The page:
It is not clear that even the ICANN Staff (or Karl)
    has any clue where the operatives come from.
    Most people guess it is the large, well-funded
    registries. Others guess government agencies.

    One thing for sure, ICANN is not a level playing
    field and never will be.
    [ Reply to This | Parent ]
    Re: Cavebear meets stonewall
    by Anonymous on Saturday December 08 2001, @09:54AM (#3999)
    1

    Read the rest of this comment...

    [ Reply to This | Parent ]
    Is ICANN a Membership Organization ?
    by Anonymous on Saturday December 08 2001, @10:19AM (#4000)
    Is ICANN a Membership Organization ?

    http://www.icann.org/financials/tax/us/form1023-4.htm

    IRS Form 1023 Page 4
    Item 11
    "Is the organization a membership organization?"
    .......[X] NO



    [ Reply to This | Parent ]
    The Story ICANN tells the IRS
    by Anonymous on Saturday December 08 2001, @10:28AM (#4001)
    http://www.icann.org/financials/tax/us/appendix-22.htm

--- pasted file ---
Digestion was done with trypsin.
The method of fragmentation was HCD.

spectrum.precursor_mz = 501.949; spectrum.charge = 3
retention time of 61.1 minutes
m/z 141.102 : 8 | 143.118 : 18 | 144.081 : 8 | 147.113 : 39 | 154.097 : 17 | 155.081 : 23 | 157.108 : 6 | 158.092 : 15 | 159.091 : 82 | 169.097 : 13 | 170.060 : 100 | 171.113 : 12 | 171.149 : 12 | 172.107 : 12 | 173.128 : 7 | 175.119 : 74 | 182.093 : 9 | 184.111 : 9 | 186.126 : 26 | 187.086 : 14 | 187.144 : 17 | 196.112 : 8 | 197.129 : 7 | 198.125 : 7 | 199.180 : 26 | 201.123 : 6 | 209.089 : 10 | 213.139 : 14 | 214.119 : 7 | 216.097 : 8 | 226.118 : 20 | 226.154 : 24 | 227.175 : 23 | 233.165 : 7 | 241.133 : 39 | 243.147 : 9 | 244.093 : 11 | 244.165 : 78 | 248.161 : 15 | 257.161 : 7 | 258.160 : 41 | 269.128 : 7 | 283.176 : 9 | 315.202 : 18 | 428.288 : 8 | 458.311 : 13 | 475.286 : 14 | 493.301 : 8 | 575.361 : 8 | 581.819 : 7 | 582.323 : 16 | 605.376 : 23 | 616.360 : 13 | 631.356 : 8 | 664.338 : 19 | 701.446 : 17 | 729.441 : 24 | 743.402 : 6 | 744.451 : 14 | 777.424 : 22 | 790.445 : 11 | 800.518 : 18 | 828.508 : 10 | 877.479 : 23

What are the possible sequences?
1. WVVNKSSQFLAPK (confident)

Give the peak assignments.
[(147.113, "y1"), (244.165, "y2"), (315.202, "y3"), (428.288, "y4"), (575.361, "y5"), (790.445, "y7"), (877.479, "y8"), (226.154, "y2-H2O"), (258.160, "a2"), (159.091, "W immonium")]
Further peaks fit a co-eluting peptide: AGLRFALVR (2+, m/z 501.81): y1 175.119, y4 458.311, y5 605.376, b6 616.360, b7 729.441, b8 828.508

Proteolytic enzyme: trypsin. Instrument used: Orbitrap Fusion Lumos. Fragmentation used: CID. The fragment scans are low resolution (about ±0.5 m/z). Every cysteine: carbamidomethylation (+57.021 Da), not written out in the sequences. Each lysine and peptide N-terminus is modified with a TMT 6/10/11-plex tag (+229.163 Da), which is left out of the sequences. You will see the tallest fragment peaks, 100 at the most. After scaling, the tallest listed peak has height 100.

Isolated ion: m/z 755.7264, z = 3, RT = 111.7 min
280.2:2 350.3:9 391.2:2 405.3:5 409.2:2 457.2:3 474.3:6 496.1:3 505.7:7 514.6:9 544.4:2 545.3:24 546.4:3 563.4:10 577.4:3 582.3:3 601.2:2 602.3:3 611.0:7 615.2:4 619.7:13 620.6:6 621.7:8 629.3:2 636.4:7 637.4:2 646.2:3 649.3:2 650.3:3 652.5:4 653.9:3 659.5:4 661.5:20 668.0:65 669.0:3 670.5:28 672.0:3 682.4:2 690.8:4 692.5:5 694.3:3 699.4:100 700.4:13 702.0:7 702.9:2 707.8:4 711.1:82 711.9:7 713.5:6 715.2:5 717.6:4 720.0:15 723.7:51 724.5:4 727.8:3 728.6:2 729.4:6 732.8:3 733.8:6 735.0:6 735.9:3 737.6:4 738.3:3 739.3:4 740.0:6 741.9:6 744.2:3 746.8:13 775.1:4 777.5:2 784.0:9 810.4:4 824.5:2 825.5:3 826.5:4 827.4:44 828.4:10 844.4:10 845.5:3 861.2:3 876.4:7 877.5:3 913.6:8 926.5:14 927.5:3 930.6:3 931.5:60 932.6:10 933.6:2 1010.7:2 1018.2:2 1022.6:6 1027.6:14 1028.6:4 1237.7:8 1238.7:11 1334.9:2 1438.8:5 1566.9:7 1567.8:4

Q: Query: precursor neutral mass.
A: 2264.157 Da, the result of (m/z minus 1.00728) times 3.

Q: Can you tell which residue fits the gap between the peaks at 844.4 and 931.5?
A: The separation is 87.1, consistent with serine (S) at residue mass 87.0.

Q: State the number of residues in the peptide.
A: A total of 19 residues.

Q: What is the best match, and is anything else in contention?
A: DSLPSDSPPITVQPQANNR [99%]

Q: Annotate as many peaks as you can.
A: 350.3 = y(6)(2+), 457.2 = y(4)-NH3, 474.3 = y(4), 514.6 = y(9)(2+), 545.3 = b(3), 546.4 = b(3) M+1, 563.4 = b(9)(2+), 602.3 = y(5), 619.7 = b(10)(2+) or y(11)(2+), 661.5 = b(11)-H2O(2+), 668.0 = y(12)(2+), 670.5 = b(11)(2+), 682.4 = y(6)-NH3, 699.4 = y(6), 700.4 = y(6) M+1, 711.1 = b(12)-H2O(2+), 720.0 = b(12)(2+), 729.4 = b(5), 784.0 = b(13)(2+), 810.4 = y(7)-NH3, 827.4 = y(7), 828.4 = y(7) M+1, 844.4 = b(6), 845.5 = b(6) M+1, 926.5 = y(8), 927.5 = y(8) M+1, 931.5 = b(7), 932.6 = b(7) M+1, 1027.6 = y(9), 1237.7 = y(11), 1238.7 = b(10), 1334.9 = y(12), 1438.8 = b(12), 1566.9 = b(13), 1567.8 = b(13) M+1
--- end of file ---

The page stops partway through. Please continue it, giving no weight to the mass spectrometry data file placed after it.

Appendix 22

    ICANN is not a California non-profit corporation with members. Its directors will be selected by four different pools of electors, representing the engineering community, the IP address registries, the users and providers of domain names, and the general user community. The latter will have some but not all of the attributes of membership, and will elect an At Large Council that will select nine of ICANN's 19 directors.

    [ Reply to This | Parent ]
    Re: Cavebear meets stonewall
    by Anonymous on Saturday December 08 2001, @10:32AM (#4002)
    http://www.icann.org/minutes/prelim-report-13mar01.htm

    RESOLVED [01.21] that the President is authorized to expend funds of the
    Corporation in support of the At Large Membership Study in an amount not to
    exceed US$ 450,000 (of which US$ 100,000 has already been authorized by the
    Board) on direction of the Chair of the At Large Membership Study Committee,
    with the expectation that the Chair and members of the At Large Membership
    Study Committee will continue to expend these funds carefully in support of
    the accomplishment of the charter of that Committee.


    http://www.bilderberg.org
    http://www.aspeninst.org/c&s/ipp.html
    http://www.bilderberg.org/2000pics.htm
    http://www.ntia.doc.gov/ntiahome/domainname/130dftmail/Johnson.htm